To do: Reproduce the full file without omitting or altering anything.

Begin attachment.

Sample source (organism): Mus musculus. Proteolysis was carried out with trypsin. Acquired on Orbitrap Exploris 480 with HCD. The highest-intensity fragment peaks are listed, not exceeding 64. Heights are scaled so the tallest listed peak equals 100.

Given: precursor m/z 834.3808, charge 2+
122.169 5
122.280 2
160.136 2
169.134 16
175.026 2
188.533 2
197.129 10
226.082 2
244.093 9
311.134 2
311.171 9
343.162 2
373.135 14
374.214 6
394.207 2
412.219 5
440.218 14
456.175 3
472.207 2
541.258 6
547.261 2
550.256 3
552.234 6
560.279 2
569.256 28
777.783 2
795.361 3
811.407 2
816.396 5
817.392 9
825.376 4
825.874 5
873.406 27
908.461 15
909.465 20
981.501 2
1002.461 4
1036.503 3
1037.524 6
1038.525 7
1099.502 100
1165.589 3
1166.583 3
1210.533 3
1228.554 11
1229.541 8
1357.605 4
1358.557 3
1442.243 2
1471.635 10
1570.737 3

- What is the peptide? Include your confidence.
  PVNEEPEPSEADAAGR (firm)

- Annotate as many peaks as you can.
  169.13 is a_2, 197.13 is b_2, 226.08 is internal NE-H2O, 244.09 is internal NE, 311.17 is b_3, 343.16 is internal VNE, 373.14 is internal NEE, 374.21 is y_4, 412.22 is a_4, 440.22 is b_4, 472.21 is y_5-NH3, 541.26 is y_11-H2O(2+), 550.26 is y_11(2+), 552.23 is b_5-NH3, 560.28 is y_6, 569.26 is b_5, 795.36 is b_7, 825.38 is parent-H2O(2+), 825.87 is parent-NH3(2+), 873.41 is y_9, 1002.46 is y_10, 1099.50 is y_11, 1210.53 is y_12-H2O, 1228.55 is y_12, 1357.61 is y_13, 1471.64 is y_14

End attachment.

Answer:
Sample source (organism): Mus musculus. Proteolysis was carried out with trypsin. Acquired on Orbitrap Exploris 480 with HCD. The highest-intensity fragment peaks are listed, not exceeding 64. Heights are scaled so the tallest listed peak equals 100.

Given: precursor m/z 834.3808, charge 2+
122.169 5
122.280 2
160.136 2
169.134 16
175.026 2
188.533 2
197.129 10
226.082 2
244.093 9
311.134 2
311.171 9
343.162 2
373.135 14
374.214 6
394.207 2
412.219 5
440.218 14
456.175 3
472.207 2
541.258 6
547.261 2
550.256 3
552.234 6
560.279 2
569.256 28
777.783 2
795.361 3
811.407 2
816.396 5
817.392 9
825.376 4
825.874 5
873.406 27
908.461 15
909.465 20
981.501 2
1002.461 4
1036.503 3
1037.524 6
1038.525 7
1099.502 100
1165.589 3
1166.583 3
1210.533 3
1228.554 11
1229.541 8
1357.605 4
1358.557 3
1442.243 2
1471.635 10
1570.737 3

- What is the peptide? Include your confidence.
  PVNEEPEPSEADAAGR (firm)

- Annotate as many peaks as you can.
  169.13 is a_2, 197.13 is b_2, 226.08 is internal NE-H2O, 244.09 is internal NE, 311.17 is b_3, 343.16 is internal VNE, 373.14 is internal NEE, 374.21 is y_4, 412.22 is a_4, 440.22 is b_4, 472.21 is y_5-NH3, 541.26 is y_11-H2O(2+), 550.26 is y_11(2+), 552.23 is b_5-NH3, 560.28 is y_6, 569.26 is b_5, 795.36 is b_7, 825.38 is parent-H2O(2+), 825.87 is parent-NH3(2+), 873.41 is y_9, 1002.46 is y_10, 1099.50 is y_11, 1210.53 is y_12-H2O, 1228.55 is y_12, 1357.61 is y_13, 1471.64 is y_14